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This year, a Chinese court sentenced a man to two years in prison for the apparently heinous crime of referring to President Xi Jinping as “steamed bun Xi” in private messages he sent to friends using online chat apps.
The sobriquet has been censored in China since 2013, when online ridicule erupted at Mr Xi’s attempt to portray himself as a man of the people by visiting a steamed bun restaurant. But prosecuting someone for using the phrase in private discussions is a new and worrying development.
Wang Jiangfeng was found guilty of sending online messages to friends through the Tencent-owned WeChat and QQ messaging apps that caused “negative thoughts about the Chinese Communist party, the socialist system and the people’s democratic dictatorship, causing psychological confusion and public disorder of a serious nature and particularly egregious kind”. In recent weeks, for added measure, the judicial authorities disbarred the lawyer who defended Mr Wang.
This is how dictatorships behave and China looks more like one than at any time in several decades.
Next Wednesday, the leaders of the ruling Communist party will meet to anoint Mr Xi for his second five-year term as the chairman of everything. In the past five years, he has consolidated power, purged rivals and encouraged a personality cult to a degree not seen since the death of Mao Zedong in 1976.
Observers in China and beyond will be watching closely for signs Mr Xi intends to break recent precedent and stay in power past 2022, when he would normally be expected to step aside.
But the reality is we know almost as little about the inner workings of China’s top leadership as we do about North Korea’s. What we do know is what Mr Xi tells us, in his speeches and in the political slogans he coins. His own words reveal that the biggest and most important change under his watch has been the complete rejection of democracy and other “western values” such as free speech, constitutionalism, judicial independence and human rights.
Ever since the former paramount leader Deng Xiaoping came to power in the late 1970s, China has moved inexorably, if haltingly, towards more personal and even political freedom.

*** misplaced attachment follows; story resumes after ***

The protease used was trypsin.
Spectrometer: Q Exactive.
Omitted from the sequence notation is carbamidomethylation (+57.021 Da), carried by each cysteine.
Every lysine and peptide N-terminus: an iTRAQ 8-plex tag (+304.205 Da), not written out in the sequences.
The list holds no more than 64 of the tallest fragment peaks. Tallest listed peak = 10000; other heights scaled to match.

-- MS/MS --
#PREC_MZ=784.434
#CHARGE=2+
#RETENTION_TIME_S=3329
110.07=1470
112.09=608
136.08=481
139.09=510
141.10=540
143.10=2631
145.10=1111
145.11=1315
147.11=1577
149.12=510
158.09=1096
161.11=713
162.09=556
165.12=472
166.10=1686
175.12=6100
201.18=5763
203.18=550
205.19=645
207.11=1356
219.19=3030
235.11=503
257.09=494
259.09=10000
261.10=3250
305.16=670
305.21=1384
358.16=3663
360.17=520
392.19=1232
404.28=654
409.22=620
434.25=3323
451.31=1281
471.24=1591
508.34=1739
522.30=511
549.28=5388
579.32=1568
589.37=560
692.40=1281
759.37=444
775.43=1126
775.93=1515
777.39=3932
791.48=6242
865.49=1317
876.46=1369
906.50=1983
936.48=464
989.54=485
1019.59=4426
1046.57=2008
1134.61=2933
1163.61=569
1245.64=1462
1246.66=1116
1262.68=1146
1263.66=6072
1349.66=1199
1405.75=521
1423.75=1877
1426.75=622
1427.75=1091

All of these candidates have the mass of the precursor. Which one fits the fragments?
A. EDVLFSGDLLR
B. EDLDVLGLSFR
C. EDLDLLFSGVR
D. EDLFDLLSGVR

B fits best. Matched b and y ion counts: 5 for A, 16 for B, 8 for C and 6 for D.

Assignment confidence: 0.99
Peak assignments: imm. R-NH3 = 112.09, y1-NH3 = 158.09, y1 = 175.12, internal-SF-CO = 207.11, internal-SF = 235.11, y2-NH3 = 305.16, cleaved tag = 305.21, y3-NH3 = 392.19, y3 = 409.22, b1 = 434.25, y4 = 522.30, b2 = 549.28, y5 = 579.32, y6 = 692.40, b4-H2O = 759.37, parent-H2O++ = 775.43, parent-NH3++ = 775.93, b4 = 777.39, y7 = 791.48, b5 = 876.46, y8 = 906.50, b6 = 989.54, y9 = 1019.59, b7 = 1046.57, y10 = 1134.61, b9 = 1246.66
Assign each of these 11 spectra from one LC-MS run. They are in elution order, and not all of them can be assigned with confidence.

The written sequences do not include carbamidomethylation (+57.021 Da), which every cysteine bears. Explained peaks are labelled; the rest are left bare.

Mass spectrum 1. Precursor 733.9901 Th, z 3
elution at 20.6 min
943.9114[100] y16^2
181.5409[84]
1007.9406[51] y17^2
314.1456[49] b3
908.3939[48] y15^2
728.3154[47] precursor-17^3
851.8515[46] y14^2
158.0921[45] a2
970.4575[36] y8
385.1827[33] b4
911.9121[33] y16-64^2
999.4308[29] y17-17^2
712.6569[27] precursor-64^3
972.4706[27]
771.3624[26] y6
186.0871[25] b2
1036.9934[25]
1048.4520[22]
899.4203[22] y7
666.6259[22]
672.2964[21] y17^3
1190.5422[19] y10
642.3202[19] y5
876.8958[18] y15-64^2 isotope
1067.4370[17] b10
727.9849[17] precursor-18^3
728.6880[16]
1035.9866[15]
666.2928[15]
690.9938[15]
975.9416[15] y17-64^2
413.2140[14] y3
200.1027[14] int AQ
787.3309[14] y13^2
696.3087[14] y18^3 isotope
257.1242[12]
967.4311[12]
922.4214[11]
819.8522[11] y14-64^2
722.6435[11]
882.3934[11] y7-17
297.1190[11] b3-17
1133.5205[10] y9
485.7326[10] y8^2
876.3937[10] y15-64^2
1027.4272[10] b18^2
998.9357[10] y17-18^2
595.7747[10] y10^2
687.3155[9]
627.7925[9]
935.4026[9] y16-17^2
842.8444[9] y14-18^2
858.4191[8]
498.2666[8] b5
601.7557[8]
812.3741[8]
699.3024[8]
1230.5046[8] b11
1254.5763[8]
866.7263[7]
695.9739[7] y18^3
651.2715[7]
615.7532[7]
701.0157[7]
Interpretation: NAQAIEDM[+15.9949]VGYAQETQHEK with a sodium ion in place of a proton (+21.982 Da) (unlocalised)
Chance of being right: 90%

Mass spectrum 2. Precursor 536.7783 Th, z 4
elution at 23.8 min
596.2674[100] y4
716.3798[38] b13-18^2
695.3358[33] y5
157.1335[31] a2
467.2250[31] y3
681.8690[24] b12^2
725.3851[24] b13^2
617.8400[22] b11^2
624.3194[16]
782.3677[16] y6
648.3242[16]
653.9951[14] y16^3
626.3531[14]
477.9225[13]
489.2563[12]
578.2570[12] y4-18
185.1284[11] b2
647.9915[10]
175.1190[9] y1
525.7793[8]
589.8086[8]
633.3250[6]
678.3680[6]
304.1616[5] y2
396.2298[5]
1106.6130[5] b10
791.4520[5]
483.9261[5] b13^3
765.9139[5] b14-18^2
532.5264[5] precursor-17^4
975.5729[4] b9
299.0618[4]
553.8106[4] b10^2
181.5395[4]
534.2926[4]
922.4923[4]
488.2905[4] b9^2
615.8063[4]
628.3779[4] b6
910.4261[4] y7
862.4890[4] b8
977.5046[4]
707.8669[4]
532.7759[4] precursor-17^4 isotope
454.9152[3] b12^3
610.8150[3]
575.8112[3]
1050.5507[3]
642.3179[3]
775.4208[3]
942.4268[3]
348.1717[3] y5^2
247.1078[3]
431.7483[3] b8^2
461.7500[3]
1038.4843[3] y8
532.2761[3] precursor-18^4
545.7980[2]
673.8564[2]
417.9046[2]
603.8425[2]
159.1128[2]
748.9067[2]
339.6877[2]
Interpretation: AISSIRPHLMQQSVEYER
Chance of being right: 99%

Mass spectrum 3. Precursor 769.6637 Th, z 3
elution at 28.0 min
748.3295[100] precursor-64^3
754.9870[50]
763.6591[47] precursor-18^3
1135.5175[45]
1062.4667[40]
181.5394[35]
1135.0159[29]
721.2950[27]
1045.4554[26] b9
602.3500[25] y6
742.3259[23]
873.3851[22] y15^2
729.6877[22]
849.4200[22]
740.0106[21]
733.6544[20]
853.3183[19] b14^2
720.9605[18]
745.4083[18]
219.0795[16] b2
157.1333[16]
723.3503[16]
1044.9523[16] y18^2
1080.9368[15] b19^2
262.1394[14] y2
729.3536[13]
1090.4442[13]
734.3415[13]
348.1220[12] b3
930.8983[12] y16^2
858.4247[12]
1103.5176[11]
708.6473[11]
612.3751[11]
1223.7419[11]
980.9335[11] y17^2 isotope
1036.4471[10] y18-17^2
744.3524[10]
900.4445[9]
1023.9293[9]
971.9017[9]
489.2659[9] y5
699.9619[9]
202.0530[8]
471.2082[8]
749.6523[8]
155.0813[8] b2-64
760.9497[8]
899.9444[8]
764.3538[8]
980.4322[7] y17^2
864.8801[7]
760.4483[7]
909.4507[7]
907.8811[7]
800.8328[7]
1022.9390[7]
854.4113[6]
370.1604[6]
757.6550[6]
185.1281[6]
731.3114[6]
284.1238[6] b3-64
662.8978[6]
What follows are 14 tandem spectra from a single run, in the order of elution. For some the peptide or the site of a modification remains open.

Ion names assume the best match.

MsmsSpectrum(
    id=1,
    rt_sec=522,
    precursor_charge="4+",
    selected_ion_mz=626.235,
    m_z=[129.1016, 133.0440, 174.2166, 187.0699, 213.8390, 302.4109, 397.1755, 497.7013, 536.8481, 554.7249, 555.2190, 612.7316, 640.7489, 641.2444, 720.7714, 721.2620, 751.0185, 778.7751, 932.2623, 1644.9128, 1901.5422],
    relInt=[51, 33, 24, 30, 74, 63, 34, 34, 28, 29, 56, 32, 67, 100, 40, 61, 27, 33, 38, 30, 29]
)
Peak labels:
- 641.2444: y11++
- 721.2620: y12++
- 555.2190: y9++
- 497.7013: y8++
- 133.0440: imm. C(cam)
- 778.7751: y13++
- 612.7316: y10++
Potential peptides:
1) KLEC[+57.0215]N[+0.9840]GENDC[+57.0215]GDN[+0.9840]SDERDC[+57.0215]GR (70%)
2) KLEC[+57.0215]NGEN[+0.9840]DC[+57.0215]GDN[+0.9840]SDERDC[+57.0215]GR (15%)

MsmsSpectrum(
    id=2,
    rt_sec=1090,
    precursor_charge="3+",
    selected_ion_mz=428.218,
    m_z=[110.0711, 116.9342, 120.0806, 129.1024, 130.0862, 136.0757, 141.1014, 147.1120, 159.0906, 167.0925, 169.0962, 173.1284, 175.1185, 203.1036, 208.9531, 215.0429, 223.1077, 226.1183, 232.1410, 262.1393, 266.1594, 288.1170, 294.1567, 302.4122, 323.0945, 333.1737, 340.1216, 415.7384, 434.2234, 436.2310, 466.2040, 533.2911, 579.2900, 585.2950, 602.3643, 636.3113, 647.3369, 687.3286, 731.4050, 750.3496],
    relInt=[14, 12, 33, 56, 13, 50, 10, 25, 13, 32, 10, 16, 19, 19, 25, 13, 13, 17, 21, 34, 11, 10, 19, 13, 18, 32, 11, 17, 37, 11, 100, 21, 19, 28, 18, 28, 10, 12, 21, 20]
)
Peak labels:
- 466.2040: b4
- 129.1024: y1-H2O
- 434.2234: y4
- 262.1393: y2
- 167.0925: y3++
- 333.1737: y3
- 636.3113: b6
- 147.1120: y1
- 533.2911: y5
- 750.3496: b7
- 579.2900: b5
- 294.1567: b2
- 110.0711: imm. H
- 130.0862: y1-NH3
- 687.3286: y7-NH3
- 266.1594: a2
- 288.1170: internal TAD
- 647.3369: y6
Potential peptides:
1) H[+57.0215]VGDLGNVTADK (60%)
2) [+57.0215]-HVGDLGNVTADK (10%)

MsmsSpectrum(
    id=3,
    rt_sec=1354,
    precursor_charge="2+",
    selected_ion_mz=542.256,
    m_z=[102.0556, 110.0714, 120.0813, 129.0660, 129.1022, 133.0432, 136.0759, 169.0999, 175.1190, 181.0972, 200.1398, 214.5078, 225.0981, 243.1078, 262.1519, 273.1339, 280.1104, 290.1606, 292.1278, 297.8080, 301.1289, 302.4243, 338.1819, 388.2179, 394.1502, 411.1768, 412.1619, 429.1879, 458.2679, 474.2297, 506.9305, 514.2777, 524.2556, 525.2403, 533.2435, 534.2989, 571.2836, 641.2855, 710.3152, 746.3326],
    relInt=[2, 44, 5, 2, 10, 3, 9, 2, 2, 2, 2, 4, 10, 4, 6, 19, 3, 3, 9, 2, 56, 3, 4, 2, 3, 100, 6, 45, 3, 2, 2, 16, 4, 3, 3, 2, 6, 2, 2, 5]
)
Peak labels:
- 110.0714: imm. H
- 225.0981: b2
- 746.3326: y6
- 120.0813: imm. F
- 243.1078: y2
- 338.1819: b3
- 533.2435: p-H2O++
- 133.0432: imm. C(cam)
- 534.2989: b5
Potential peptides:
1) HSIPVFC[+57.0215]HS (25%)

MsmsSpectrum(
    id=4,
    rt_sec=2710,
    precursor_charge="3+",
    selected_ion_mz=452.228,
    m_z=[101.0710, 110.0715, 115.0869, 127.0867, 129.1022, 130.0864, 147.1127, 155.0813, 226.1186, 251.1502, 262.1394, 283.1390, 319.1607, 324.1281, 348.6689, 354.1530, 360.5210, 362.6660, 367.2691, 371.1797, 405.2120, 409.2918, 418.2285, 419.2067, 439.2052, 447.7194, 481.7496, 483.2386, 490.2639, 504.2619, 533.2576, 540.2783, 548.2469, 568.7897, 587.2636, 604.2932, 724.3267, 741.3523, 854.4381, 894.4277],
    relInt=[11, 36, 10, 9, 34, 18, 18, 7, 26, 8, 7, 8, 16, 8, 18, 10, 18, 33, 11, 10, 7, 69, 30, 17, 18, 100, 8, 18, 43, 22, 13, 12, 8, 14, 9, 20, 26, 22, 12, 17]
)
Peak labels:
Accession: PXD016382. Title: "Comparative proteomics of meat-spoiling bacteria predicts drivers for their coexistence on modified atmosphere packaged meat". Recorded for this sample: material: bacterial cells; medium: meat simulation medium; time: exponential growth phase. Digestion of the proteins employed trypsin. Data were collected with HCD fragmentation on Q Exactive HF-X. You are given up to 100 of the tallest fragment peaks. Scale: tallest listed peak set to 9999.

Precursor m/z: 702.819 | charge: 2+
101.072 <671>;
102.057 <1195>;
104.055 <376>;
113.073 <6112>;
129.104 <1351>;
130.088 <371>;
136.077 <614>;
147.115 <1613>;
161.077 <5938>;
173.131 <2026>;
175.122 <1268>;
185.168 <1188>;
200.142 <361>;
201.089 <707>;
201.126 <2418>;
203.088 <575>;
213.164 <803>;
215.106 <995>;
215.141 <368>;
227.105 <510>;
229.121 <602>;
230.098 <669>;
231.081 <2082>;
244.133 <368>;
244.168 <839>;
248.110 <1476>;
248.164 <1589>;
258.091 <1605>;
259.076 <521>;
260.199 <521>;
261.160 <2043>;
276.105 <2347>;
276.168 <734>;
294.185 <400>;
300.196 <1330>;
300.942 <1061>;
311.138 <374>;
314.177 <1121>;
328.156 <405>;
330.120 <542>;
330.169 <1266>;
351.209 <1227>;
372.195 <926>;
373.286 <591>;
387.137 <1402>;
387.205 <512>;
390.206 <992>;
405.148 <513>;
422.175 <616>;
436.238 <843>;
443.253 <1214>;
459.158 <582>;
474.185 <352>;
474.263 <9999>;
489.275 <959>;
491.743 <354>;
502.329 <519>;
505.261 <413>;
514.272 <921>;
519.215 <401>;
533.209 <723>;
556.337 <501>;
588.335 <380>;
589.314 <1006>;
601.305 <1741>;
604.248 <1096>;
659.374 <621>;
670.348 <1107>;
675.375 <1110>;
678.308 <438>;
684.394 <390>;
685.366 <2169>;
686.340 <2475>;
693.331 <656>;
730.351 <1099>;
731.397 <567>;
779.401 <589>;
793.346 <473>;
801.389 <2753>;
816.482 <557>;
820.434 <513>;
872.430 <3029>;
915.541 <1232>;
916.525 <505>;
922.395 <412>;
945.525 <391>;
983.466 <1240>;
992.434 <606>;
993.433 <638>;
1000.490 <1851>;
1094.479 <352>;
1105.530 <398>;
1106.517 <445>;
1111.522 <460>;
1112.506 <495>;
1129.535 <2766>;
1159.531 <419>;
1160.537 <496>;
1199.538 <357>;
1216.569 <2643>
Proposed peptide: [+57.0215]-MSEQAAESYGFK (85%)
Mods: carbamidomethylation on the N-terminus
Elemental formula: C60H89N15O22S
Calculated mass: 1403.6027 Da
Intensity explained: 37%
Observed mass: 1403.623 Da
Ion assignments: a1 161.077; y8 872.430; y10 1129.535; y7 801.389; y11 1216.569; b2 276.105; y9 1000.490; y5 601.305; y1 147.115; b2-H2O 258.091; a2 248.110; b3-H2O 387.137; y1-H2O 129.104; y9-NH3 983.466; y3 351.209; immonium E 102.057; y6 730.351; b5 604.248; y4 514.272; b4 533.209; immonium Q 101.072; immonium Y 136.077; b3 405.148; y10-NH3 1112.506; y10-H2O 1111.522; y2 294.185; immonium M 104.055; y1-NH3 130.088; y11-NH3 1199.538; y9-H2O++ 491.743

For decades the debate in top policymaking circles in Beijing was always about the pace of change, while the direction — more freedom of speech, judicial independence and ultimately democracy — was hardly ever questioned.
In numerous private conversations over the years senior (sometimes very senior) party cadres would tell me that western-style democracy was the goal for China, but the transition must be gradual and carefully sequenced so as not to unleash chaos. Nobody is saying that now.
For the first time in nearly four decades there is not even a suggestion that China is moving towards building civil society or letting its people have more say in how they are governed. Instead, Mr Xi offers them a vague notion of “great rejuvenation” that borrows heavily from the premodern era of godlike emperors who ruled “all under heaven”.
The rejection of “western” political systems has been made easier recently by what the Chinese see as the ludicrous buffoonery of Donald Trump and, to a lesser extent, the self-inflicted damage of Brexit and EU infighting.
As a top foreign policy adviser recently told one of my colleagues: “Trump never talks about democracy or American leadership or liberty — we should not be so stupid to worship things that in the western world are now in doubt.”
Given the perceived failings of liberal democracy, many, perhaps most, Chinese are quite willing to accept creeping dictatorship and political persecution of individuals as long as they continue to see their livelihoods improve.
Outside China many in the west will shrug and ask what all this has to do with them. But they should be aware that Mr Xi’s other big shift has been to jettison the foreign policy mantra of non-interference that has also guided China since the days of Deng.
Deng famously said China should “hide its light and bide its time” on the world stage and steadfastly refrain from meddling in other countries. Mr Xi sees things very differently and has ordered the party and state apparatus to be far more active abroad in defending China’s interests — as defined by the autocratic party and the people who run it.
It is already a sad reality that many people outside China with links to the country — journalists, academics, diplomats, expatriate Chinese businesspeople — would think twice about using a Chinese-owned app like WeChat to send a private message mocking China’s current leader.